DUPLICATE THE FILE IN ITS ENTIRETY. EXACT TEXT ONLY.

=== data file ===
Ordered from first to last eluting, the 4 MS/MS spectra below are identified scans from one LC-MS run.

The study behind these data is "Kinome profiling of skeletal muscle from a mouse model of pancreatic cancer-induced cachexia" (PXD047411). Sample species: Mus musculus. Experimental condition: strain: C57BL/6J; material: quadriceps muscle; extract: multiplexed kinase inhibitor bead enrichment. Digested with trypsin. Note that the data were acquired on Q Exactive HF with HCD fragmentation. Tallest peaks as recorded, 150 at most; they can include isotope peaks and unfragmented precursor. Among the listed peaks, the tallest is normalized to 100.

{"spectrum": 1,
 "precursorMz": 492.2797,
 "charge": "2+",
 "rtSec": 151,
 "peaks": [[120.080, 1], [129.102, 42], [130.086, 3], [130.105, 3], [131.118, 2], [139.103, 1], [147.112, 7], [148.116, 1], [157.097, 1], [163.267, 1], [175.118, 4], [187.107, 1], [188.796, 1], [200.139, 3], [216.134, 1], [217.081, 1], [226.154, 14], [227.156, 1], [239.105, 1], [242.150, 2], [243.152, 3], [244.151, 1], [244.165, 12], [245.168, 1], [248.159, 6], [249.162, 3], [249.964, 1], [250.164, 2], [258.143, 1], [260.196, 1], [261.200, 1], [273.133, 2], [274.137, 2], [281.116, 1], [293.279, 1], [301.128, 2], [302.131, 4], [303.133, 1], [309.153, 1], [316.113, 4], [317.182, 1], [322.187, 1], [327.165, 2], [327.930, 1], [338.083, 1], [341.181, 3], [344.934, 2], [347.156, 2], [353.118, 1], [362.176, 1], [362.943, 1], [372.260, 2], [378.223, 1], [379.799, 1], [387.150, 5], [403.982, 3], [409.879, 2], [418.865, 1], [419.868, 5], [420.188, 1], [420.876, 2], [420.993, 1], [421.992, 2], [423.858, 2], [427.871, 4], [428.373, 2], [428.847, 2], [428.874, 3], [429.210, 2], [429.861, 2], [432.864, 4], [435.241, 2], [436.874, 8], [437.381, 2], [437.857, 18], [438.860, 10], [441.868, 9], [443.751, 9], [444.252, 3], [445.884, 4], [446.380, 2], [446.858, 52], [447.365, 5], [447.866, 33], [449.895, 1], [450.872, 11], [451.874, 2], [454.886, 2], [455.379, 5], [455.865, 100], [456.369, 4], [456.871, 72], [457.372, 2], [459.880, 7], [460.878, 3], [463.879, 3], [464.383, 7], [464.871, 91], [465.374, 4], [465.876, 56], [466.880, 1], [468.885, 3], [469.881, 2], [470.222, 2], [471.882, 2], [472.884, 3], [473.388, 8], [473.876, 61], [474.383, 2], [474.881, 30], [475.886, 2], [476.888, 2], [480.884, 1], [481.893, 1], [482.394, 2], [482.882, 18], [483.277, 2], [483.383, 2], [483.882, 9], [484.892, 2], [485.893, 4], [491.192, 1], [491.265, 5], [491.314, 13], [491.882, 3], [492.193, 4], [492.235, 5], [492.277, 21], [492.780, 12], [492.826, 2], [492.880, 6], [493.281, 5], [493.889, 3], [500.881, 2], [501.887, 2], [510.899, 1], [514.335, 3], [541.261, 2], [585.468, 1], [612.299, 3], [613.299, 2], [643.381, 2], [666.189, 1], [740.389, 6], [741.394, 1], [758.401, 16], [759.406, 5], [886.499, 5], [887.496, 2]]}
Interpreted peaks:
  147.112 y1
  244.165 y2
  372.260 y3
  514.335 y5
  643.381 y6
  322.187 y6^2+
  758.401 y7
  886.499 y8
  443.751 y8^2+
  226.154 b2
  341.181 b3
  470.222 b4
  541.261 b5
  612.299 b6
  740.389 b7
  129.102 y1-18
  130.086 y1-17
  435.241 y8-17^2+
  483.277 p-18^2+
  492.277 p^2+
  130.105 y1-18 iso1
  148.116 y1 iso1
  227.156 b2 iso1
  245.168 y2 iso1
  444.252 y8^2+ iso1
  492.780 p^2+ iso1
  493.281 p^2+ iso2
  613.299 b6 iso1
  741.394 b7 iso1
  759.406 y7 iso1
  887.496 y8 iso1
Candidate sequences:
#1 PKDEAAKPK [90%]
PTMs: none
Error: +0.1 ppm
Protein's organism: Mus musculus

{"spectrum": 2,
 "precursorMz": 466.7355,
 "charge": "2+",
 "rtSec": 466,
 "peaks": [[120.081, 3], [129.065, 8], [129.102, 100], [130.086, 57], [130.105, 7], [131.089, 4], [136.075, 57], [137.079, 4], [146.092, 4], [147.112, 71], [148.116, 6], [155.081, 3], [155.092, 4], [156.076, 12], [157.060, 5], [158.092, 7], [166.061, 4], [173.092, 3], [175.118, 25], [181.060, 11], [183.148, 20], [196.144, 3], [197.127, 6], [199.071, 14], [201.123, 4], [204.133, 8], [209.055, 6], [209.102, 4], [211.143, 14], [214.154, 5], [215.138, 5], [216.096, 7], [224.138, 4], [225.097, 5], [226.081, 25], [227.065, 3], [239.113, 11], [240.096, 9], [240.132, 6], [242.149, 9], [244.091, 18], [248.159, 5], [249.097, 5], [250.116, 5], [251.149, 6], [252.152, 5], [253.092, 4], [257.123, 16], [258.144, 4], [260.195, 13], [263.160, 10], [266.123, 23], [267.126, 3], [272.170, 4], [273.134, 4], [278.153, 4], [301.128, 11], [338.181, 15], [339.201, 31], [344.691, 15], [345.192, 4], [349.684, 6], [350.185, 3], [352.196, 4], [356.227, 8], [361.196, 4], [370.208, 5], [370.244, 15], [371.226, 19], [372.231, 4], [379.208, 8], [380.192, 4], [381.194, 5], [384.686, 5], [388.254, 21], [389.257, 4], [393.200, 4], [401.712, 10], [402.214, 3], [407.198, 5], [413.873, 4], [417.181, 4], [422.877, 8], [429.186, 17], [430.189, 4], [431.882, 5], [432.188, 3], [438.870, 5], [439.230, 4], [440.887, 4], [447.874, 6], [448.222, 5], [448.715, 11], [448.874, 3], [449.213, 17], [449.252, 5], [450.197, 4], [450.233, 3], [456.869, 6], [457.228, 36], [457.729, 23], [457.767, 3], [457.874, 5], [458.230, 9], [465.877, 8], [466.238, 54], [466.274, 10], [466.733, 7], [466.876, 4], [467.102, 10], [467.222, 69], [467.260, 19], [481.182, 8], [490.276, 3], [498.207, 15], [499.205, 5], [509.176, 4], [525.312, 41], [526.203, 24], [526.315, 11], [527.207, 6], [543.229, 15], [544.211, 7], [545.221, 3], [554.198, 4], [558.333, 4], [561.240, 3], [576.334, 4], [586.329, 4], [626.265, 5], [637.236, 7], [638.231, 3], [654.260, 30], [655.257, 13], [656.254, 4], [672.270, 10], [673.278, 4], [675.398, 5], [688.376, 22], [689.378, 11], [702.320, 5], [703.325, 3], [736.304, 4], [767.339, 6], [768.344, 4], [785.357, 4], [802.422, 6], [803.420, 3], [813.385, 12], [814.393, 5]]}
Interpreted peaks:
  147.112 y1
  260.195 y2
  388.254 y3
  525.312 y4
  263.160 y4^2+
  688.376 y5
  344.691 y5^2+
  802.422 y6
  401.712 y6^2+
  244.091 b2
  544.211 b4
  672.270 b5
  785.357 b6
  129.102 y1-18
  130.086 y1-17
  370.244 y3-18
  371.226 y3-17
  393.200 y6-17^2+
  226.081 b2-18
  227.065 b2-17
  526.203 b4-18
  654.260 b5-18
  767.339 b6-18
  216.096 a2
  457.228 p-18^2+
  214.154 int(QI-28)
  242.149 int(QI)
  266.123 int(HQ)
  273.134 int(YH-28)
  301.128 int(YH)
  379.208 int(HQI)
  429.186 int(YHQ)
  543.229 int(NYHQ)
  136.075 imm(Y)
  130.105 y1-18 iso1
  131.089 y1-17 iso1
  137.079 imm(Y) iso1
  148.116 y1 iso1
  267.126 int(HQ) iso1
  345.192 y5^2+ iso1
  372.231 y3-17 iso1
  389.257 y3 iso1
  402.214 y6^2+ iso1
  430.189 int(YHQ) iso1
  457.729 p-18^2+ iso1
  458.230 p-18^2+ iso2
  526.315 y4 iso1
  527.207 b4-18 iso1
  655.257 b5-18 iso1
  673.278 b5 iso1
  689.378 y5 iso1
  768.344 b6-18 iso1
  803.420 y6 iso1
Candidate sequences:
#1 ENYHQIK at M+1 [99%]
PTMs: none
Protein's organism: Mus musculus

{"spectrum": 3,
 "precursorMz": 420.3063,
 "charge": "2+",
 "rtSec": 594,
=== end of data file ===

Ordered from first to last eluting, the 4 MS/MS spectra below are identified scans from one LC-MS run.

The study behind these data is "Kinome profiling of skeletal muscle from a mouse model of pancreatic cancer-induced cachexia" (PXD047411). Sample species: Mus musculus. Experimental condition: strain: C57BL/6J; material: quadriceps muscle; extract: multiplexed kinase inhibitor bead enrichment. Digested with trypsin. Note that the data were acquired on Q Exactive HF with HCD fragmentation. Tallest peaks as recorded, 150 at most; they can include isotope peaks and unfragmented precursor. Among the listed peaks, the tallest is normalized to 100.

{"spectrum": 1,
 "precursorMz": 492.2797,
 "charge": "2+",
 "rtSec": 151,
 "peaks": [[120.080, 1], [129.102, 42], [130.086, 3], [130.105, 3], [131.118, 2], [139.103, 1], [147.112, 7], [148.116, 1], [157.097, 1], [163.267, 1], [175.118, 4], [187.107, 1], [188.796, 1], [200.139, 3], [216.134, 1], [217.081, 1], [226.154, 14], [227.156, 1], [239.105, 1], [242.150, 2], [243.152, 3], [244.151, 1], [244.165, 12], [245.168, 1], [248.159, 6], [249.162, 3], [249.964, 1], [250.164, 2], [258.143, 1], [260.196, 1], [261.200, 1], [273.133, 2], [274.137, 2], [281.116, 1], [293.279, 1], [301.128, 2], [302.131, 4], [303.133, 1], [309.153, 1], [316.113, 4], [317.182, 1], [322.187, 1], [327.165, 2], [327.930, 1], [338.083, 1], [341.181, 3], [344.934, 2], [347.156, 2], [353.118, 1], [362.176, 1], [362.943, 1], [372.260, 2], [378.223, 1], [379.799, 1], [387.150, 5], [403.982, 3], [409.879, 2], [418.865, 1], [419.868, 5], [420.188, 1], [420.876, 2], [420.993, 1], [421.992, 2], [423.858, 2], [427.871, 4], [428.373, 2], [428.847, 2], [428.874, 3], [429.210, 2], [429.861, 2], [432.864, 4], [435.241, 2], [436.874, 8], [437.381, 2], [437.857, 18], [438.860, 10], [441.868, 9], [443.751, 9], [444.252, 3], [445.884, 4], [446.380, 2], [446.858, 52], [447.365, 5], [447.866, 33], [449.895, 1], [450.872, 11], [451.874, 2], [454.886, 2], [455.379, 5], [455.865, 100], [456.369, 4], [456.871, 72], [457.372, 2], [459.880, 7], [460.878, 3], [463.879, 3], [464.383, 7], [464.871, 91], [465.374, 4], [465.876, 56], [466.880, 1], [468.885, 3], [469.881, 2], [470.222, 2], [471.882, 2], [472.884, 3], [473.388, 8], [473.876, 61], [474.383, 2], [474.881, 30], [475.886, 2], [476.888, 2], [480.884, 1], [481.893, 1], [482.394, 2], [482.882, 18], [483.277, 2], [483.383, 2], [483.882, 9], [484.892, 2], [485.893, 4], [491.192, 1], [491.265, 5], [491.314, 13], [491.882, 3], [492.193, 4], [492.235, 5], [492.277, 21], [492.780, 12], [492.826, 2], [492.880, 6], [493.281, 5], [493.889, 3], [500.881, 2], [501.887, 2], [510.899, 1], [514.335, 3], [541.261, 2], [585.468, 1], [612.299, 3], [613.299, 2], [643.381, 2], [666.189, 1], [740.389, 6], [741.394, 1], [758.401, 16], [759.406, 5], [886.499, 5], [887.496, 2]]}
Interpreted peaks:
  147.112 y1
  244.165 y2
  372.260 y3
  514.335 y5
  643.381 y6
  322.187 y6^2+
  758.401 y7
  886.499 y8
  443.751 y8^2+
  226.154 b2
  341.181 b3
  470.222 b4
  541.261 b5
  612.299 b6
  740.389 b7
  129.102 y1-18
  130.086 y1-17
  435.241 y8-17^2+
  483.277 p-18^2+
  492.277 p^2+
  130.105 y1-18 iso1
  148.116 y1 iso1
  227.156 b2 iso1
  245.168 y2 iso1
  444.252 y8^2+ iso1
  492.780 p^2+ iso1
  493.281 p^2+ iso2
  613.299 b6 iso1
  741.394 b7 iso1
  759.406 y7 iso1
  887.496 y8 iso1
Candidate sequences:
#1 PKDEAAKPK [90%]
PTMs: none
Error: +0.1 ppm
Protein's organism: Mus musculus

{"spectrum": 2,
 "precursorMz": 466.7355,
 "charge": "2+",
 "rtSec": 466,
 "peaks": [[120.081, 3], [129.065, 8], [129.102, 100], [130.086, 57], [130.105, 7], [131.089, 4], [136.075, 57], [137.079, 4], [146.092, 4], [147.112, 71], [148.116, 6], [155.081, 3], [155.092, 4], [156.076, 12], [157.060, 5], [158.092, 7], [166.061, 4], [173.092, 3], [175.118, 25], [181.060, 11], [183.148, 20], [196.144, 3], [197.127, 6], [199.071, 14], [201.123, 4], [204.133, 8], [209.055, 6], [209.102, 4], [211.143, 14], [214.154, 5], [215.138, 5], [216.096, 7], [224.138, 4], [225.097, 5], [226.081, 25], [227.065, 3], [239.113, 11], [240.096, 9], [240.132, 6], [242.149, 9], [244.091, 18], [248.159, 5], [249.097, 5], [250.116, 5], [251.149, 6], [252.152, 5], [253.092, 4], [257.123, 16], [258.144, 4], [260.195, 13], [263.160, 10], [266.123, 23], [267.126, 3], [272.170, 4], [273.134, 4], [278.153, 4], [301.128, 11], [338.181, 15], [339.201, 31], [344.691, 15], [345.192, 4], [349.684, 6], [350.185, 3], [352.196, 4], [356.227, 8], [361.196, 4], [370.208, 5], [370.244, 15], [371.226, 19], [372.231, 4], [379.208, 8], [380.192, 4], [381.194, 5], [384.686, 5], [388.254, 21], [389.257, 4], [393.200, 4], [401.712, 10], [402.214, 3], [407.198, 5], [413.873, 4], [417.181, 4], [422.877, 8], [429.186, 17], [430.189, 4], [431.882, 5], [432.188, 3], [438.870, 5], [439.230, 4], [440.887, 4], [447.874, 6], [448.222, 5], [448.715, 11], [448.874, 3], [449.213, 17], [449.252, 5], [450.197, 4], [450.233, 3], [456.869, 6], [457.228, 36], [457.729, 23], [457.767, 3], [457.874, 5], [458.230, 9], [465.877, 8], [466.238, 54], [466.274, 10], [466.733, 7], [466.876, 4], [467.102, 10], [467.222, 69], [467.260, 19], [481.182, 8], [490.276, 3], [498.207, 15], [499.205, 5], [509.176, 4], [525.312, 41], [526.203, 24], [526.315, 11], [527.207, 6], [543.229, 15], [544.211, 7], [545.221, 3], [554.198, 4], [558.333, 4], [561.240, 3], [576.334, 4], [586.329, 4], [626.265, 5], [637.236, 7], [638.231, 3], [654.260, 30], [655.257, 13], [656.254, 4], [672.270, 10], [673.278, 4], [675.398, 5], [688.376, 22], [689.378, 11], [702.320, 5], [703.325, 3], [736.304, 4], [767.339, 6], [768.344, 4], [785.357, 4], [802.422, 6], [803.420, 3], [813.385, 12], [814.393, 5]]}
Interpreted peaks:
  147.112 y1
  260.195 y2
  388.254 y3
  525.312 y4
  263.160 y4^2+
  688.376 y5
  344.691 y5^2+
  802.422 y6
  401.712 y6^2+
  244.091 b2
  544.211 b4
  672.270 b5
  785.357 b6
  129.102 y1-18
  130.086 y1-17
  370.244 y3-18
  371.226 y3-17
  393.200 y6-17^2+
  226.081 b2-18
  227.065 b2-17
  526.203 b4-18
  654.260 b5-18
  767.339 b6-18
  216.096 a2
  457.228 p-18^2+
  214.154 int(QI-28)
  242.149 int(QI)
  266.123 int(HQ)
  273.134 int(YH-28)
  301.128 int(YH)
  379.208 int(HQI)
  429.186 int(YHQ)
  543.229 int(NYHQ)
  136.075 imm(Y)
  130.105 y1-18 iso1
  131.089 y1-17 iso1
  137.079 imm(Y) iso1
  148.116 y1 iso1
  267.126 int(HQ) iso1
  345.192 y5^2+ iso1
  372.231 y3-17 iso1
  389.257 y3 iso1
  402.214 y6^2+ iso1
  430.189 int(YHQ) iso1
  457.729 p-18^2+ iso1
  458.230 p-18^2+ iso2
  526.315 y4 iso1
  527.207 b4-18 iso1
  655.257 b5-18 iso1
  673.278 b5 iso1
  689.378 y5 iso1
  768.344 b6-18 iso1
  803.420 y6 iso1
Candidate sequences:
#1 ENYHQIK at M+1 [99%]
PTMs: none
Protein's organism: Mus musculus

{"spectrum": 3,
 "precursorMz": 420.3063,
 "charge": "2+",
 "rtSec": 594,